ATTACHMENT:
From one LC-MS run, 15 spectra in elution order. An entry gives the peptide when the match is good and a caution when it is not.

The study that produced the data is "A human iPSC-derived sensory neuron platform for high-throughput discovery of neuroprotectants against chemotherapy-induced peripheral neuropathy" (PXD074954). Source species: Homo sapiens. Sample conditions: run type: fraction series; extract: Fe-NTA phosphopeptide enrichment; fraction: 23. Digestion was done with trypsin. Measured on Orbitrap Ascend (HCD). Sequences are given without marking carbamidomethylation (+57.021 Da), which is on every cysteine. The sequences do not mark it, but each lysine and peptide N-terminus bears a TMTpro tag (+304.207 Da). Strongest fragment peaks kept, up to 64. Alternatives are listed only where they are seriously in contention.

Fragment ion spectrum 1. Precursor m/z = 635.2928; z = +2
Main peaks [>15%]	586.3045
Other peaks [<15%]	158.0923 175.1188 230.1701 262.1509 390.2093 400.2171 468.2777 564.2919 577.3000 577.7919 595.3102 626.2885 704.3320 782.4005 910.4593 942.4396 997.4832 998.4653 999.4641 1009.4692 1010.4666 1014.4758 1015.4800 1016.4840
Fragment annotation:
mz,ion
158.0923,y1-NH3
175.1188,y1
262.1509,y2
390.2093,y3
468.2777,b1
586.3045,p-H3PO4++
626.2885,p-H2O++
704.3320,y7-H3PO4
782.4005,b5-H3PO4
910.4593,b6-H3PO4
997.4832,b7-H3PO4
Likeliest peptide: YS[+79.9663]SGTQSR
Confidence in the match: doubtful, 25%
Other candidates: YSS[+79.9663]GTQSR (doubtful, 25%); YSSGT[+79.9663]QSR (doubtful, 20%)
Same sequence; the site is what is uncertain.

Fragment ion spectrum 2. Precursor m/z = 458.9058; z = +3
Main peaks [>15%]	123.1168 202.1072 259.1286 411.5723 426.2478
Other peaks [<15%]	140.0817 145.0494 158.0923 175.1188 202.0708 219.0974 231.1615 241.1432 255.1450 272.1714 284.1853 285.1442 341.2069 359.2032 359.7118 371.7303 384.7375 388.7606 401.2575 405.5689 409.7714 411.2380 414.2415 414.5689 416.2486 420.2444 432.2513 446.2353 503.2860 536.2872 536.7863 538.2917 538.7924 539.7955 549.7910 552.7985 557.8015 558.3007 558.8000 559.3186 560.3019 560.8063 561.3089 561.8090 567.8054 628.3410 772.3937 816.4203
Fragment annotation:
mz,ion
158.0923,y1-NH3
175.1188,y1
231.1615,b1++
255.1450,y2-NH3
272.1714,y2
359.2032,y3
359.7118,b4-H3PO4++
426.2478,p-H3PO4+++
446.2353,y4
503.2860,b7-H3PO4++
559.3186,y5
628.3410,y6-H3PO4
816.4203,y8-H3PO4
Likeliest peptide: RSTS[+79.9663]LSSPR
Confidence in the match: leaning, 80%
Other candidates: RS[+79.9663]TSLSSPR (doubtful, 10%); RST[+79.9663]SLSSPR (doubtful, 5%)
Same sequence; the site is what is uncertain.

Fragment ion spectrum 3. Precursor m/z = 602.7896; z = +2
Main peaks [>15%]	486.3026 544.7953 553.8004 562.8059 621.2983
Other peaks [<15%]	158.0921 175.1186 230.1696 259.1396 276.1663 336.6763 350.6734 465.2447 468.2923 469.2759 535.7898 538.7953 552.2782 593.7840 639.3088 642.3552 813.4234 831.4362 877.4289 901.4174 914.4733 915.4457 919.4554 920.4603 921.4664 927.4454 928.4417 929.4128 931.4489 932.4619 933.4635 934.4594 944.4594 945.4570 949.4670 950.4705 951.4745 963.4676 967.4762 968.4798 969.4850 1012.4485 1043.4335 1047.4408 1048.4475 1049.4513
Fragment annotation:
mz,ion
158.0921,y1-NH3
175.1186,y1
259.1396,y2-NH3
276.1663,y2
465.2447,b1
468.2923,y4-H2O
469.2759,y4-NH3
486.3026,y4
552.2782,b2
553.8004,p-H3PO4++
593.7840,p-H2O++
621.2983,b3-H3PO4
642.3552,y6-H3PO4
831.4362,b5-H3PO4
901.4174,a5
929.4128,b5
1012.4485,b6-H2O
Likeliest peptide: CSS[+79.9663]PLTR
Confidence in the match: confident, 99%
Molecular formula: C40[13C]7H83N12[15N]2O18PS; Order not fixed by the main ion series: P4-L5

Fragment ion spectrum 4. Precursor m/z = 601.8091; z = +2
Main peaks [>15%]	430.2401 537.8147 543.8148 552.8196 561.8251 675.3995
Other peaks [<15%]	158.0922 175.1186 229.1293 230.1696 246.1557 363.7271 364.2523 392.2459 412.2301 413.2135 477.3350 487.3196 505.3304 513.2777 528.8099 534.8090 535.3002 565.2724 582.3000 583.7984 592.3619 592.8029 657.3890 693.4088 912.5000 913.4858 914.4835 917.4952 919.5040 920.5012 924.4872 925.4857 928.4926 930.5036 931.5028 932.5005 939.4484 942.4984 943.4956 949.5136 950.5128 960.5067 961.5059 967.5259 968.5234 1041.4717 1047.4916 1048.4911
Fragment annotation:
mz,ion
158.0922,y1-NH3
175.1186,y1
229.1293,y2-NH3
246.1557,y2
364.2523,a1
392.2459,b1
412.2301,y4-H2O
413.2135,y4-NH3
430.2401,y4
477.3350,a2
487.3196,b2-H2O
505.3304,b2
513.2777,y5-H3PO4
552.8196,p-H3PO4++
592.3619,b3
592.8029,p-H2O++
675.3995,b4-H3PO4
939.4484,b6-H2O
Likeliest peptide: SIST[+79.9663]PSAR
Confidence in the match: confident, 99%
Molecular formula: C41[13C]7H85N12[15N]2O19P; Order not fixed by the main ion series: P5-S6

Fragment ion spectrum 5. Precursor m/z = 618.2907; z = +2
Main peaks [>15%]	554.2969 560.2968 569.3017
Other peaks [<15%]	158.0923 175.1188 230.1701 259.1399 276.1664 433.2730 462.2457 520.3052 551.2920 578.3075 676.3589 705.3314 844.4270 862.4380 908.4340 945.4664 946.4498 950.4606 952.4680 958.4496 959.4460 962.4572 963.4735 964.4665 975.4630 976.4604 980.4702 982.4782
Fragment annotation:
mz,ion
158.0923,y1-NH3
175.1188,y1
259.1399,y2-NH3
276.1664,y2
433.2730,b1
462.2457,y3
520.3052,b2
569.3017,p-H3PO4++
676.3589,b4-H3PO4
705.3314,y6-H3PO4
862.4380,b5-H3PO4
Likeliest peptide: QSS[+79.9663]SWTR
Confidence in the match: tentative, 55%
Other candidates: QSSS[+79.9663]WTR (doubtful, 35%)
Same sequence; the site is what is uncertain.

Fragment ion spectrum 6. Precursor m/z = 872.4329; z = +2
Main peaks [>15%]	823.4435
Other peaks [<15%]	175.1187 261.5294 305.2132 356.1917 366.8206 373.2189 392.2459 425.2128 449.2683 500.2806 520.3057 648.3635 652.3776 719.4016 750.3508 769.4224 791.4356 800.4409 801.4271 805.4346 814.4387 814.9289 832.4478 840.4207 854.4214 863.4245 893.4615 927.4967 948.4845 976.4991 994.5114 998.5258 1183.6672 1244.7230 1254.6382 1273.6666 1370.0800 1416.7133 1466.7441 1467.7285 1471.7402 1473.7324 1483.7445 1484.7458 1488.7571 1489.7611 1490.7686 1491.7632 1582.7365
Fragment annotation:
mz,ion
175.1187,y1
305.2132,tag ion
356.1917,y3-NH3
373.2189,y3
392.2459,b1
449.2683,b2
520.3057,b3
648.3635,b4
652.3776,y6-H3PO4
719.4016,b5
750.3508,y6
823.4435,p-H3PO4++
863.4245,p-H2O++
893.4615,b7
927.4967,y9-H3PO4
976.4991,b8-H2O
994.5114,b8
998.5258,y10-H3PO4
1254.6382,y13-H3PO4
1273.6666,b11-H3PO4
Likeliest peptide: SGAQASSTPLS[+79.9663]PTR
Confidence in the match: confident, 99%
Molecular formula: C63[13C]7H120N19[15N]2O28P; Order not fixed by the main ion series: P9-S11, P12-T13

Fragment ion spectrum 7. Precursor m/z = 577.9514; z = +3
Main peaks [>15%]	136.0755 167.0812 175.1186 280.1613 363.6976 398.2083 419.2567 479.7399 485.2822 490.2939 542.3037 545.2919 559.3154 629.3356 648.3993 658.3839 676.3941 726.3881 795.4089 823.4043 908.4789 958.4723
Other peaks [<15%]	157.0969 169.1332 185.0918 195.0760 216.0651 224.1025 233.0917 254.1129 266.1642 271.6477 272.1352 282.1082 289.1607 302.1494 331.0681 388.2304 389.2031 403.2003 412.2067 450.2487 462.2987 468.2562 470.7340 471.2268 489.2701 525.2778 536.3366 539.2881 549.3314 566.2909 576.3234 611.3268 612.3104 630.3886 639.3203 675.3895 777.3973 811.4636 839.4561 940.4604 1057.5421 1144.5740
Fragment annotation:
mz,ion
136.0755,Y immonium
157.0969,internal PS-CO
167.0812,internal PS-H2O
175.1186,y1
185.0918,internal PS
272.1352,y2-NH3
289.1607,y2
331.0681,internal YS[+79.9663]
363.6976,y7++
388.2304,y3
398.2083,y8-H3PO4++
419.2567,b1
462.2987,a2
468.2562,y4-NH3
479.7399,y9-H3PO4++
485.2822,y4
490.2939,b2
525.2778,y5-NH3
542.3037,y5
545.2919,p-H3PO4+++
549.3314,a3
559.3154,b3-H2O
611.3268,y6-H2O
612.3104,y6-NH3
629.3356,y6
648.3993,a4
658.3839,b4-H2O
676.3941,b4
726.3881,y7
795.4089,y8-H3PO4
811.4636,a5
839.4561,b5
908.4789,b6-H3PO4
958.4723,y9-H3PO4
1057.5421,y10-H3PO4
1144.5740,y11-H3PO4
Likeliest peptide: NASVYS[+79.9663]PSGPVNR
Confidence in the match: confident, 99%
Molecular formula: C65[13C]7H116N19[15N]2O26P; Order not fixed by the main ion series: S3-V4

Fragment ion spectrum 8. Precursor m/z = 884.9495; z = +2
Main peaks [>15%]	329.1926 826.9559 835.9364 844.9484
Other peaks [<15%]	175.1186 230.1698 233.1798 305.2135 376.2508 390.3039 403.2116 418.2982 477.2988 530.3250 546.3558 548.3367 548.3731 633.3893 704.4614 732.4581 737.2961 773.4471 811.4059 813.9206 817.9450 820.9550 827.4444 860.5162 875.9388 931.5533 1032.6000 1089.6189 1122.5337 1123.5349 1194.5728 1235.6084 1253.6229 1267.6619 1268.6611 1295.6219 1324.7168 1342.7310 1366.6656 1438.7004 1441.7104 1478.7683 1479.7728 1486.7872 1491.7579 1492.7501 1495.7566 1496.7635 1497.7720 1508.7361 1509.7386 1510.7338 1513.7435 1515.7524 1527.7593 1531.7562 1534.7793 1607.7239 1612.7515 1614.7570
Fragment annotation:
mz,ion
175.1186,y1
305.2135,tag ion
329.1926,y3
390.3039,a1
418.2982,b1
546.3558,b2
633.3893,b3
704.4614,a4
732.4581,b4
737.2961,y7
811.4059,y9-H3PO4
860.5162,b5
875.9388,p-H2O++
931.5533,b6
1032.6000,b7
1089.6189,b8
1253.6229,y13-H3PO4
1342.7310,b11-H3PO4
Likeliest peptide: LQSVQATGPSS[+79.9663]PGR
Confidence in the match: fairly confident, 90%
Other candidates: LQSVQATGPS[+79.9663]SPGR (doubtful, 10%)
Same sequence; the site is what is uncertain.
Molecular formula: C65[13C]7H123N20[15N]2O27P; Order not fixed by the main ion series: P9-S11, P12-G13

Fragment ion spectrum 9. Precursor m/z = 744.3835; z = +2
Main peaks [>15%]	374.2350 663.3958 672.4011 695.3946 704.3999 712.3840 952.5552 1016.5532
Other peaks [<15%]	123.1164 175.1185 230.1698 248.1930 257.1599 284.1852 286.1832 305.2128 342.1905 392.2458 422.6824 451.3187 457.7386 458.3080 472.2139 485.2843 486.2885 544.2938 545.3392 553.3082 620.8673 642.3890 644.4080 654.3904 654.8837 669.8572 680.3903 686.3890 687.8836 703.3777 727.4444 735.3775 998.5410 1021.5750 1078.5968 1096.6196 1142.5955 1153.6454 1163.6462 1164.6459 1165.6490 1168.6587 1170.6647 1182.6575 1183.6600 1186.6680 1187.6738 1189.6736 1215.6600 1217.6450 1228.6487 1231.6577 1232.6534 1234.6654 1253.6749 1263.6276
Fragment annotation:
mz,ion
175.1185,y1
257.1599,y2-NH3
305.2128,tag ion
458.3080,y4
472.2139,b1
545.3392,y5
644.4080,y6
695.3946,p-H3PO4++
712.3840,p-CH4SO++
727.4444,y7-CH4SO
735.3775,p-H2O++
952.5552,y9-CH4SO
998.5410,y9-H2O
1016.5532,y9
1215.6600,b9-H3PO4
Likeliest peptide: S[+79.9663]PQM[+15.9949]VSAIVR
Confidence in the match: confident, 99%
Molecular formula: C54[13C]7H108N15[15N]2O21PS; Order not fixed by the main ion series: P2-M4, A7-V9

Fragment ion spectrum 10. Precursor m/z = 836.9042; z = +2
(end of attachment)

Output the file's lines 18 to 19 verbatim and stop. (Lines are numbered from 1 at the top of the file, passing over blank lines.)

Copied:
997.4832,b7-H3PO4
Likeliest peptide: YS[+79.9663]SGTQSR